During that entire year I did not learn a single sutra or read a book; instead I was busy day after day from morning till night with moral education, drill, military arts, factory work, and training for compulsory evacuation. My nature, which already tended to be dreamy, became all the more so, and thanks to the war, ordinary life receded even farther from me. For us boys, war was a dreamlike sort of experience lacking any real substance, something like an isolation ward in which one is cut off from the meaning of life.

When the first B-29's attacked Tokyo in November of 1944, it was expected that Kyoto would be raided at any time. It became my secret dream that all Kyoto should be wrapped in flames. This city was too anxious to preserve its old things just as they were; the multifarious shrines and temples were forgetting the memories of the red-hot ash that had been born from inside. When I imagined how the Great Battle of Ojin had laid waste this city, I felt that Kyoto had lost part of its beauty from having too long forgotten the unrest of war fires.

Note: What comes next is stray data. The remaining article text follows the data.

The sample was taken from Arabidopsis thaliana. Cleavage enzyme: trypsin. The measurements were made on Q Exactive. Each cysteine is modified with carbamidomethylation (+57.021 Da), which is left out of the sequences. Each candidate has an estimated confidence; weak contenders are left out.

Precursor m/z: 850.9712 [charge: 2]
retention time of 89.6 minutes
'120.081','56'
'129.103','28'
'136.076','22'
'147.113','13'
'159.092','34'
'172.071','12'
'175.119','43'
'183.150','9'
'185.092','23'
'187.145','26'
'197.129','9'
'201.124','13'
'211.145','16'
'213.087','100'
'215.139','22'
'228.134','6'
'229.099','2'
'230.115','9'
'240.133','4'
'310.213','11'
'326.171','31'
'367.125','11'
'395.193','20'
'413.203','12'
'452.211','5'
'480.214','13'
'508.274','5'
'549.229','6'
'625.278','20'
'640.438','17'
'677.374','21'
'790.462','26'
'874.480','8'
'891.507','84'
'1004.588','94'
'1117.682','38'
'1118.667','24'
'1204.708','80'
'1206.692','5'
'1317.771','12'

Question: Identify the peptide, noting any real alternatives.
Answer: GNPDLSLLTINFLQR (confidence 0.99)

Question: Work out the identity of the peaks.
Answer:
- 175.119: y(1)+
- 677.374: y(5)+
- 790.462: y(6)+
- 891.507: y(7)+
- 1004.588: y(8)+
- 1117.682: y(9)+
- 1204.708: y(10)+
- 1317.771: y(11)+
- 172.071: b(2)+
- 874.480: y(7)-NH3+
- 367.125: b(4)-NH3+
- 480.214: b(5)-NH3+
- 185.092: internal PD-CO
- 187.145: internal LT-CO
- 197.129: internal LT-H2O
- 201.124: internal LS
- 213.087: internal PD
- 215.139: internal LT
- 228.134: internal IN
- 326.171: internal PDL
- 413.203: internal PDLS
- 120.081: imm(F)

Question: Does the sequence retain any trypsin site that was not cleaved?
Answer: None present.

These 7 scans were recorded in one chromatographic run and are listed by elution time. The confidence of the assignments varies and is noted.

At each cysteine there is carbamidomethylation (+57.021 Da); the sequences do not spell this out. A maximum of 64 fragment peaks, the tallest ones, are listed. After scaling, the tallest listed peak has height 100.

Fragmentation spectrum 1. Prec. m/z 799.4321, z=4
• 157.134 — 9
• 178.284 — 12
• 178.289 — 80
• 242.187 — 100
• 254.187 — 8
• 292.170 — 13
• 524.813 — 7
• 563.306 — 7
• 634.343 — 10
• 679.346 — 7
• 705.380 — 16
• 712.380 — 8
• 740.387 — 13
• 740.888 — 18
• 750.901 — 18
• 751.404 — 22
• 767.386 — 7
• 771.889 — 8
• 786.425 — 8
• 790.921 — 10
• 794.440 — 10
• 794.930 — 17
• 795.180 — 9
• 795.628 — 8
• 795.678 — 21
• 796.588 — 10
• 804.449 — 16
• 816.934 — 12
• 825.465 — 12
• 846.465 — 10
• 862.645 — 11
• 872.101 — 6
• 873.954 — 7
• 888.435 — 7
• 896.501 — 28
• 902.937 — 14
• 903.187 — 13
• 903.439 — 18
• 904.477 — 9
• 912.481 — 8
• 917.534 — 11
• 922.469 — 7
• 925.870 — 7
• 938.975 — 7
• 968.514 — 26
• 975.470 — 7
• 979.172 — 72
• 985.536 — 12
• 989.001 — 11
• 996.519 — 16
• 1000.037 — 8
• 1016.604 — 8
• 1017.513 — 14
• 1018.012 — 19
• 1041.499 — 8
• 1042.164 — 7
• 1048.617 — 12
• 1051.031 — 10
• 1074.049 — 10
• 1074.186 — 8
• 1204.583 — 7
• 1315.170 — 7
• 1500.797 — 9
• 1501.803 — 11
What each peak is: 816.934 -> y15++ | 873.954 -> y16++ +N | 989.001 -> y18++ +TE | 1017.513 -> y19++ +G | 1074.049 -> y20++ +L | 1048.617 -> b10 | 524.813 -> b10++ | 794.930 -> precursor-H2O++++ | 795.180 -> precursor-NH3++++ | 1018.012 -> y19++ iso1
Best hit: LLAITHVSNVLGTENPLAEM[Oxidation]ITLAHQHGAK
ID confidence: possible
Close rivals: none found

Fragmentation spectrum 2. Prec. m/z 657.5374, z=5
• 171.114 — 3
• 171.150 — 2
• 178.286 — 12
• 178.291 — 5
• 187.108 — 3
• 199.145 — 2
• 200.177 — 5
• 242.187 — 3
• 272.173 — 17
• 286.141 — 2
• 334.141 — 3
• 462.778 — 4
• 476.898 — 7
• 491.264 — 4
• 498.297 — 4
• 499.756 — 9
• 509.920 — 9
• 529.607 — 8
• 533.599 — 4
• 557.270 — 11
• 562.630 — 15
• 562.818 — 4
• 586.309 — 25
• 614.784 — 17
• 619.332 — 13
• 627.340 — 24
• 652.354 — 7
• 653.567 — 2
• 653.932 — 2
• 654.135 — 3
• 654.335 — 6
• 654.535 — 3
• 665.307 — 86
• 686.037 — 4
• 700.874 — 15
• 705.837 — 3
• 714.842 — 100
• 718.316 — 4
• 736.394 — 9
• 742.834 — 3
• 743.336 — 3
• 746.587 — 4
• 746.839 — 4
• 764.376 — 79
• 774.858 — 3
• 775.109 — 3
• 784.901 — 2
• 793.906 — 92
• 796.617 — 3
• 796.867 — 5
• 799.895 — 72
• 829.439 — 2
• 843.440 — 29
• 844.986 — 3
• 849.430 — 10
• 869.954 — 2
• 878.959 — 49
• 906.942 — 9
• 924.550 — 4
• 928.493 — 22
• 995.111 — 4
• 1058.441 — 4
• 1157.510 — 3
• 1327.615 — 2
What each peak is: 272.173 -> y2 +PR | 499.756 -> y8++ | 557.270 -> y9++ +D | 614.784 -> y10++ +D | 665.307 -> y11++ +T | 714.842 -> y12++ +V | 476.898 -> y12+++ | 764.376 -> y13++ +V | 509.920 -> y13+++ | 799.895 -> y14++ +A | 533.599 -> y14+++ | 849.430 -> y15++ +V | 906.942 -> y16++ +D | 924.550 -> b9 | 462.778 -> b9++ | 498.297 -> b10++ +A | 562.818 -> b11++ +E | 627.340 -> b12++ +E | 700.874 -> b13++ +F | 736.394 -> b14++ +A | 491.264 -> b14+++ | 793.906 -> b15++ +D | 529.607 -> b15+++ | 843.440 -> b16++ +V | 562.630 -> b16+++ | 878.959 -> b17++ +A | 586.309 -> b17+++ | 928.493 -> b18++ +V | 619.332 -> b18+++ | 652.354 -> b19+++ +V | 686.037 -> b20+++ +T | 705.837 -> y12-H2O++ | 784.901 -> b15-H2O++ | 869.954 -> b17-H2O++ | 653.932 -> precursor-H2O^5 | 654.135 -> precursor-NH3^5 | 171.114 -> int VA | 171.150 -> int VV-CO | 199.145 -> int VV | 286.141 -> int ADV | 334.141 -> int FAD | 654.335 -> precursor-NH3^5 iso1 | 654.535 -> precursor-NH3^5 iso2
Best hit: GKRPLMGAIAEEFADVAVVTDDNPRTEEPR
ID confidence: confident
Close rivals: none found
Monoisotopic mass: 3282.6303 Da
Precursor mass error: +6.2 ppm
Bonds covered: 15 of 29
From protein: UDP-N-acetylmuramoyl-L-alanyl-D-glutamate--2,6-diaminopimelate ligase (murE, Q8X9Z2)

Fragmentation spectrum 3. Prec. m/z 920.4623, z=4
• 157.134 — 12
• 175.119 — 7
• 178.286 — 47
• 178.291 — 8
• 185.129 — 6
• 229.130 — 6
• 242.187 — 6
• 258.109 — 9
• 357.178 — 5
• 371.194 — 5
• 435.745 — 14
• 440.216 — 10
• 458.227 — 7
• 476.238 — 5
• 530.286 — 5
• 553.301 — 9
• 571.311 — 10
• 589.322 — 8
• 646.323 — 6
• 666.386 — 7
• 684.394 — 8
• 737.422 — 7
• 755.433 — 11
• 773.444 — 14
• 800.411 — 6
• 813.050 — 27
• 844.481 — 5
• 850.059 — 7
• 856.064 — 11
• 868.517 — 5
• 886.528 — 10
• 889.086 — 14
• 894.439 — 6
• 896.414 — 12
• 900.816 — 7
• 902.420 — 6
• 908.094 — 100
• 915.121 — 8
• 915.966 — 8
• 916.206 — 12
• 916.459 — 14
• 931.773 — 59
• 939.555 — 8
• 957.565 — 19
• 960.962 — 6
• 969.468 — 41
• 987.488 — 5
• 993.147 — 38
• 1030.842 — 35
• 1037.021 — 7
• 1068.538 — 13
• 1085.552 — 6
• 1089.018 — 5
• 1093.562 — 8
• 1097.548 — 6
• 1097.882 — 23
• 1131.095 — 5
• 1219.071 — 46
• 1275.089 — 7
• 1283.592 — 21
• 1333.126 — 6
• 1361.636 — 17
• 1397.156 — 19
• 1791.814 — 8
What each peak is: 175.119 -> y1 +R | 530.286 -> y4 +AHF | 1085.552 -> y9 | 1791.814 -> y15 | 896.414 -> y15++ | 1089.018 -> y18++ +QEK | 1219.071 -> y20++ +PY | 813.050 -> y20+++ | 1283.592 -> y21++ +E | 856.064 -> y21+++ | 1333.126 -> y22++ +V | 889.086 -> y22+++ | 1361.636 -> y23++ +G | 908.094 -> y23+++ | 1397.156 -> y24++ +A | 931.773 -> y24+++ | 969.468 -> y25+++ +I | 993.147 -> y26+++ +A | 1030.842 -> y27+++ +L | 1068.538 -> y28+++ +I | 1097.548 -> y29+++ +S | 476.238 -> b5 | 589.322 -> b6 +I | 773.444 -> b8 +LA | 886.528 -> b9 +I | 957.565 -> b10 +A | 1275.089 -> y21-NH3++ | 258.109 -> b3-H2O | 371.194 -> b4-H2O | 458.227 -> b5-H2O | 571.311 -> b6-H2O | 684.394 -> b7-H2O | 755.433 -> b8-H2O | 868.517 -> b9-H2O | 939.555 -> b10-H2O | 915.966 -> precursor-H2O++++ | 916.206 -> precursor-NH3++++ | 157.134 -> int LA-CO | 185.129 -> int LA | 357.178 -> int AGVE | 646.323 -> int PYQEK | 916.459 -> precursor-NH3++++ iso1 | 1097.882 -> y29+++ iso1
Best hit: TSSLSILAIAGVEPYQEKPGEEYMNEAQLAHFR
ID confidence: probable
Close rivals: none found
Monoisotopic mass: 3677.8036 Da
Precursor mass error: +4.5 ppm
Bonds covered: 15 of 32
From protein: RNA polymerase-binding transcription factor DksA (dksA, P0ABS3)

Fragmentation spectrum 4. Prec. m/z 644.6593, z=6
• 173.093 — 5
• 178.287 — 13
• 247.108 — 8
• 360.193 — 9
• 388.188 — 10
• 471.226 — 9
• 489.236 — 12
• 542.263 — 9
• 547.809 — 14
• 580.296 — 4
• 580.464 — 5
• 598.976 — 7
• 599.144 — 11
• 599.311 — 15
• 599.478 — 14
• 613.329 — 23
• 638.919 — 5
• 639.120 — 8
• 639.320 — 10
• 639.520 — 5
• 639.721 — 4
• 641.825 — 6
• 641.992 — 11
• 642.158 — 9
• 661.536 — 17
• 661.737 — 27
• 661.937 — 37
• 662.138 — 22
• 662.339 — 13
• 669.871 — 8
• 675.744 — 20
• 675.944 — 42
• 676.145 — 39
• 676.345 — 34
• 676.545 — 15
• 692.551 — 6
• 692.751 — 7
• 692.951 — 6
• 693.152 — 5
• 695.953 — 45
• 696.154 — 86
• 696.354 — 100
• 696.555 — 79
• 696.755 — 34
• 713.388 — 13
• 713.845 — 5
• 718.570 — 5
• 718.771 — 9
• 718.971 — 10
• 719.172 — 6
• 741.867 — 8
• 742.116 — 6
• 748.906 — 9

Tomorrow the Golden Temple would surely burn down. That form which had been filling the space would be lost. Even the bird on top of the temple would be revived like the classical phoenix and soar away. And the Golden Temple itself, which had until then been constrained by its form, would be freed from all rules and would drift lightly here and there, scattering a faint light on the lake and on the waters of the dark sea.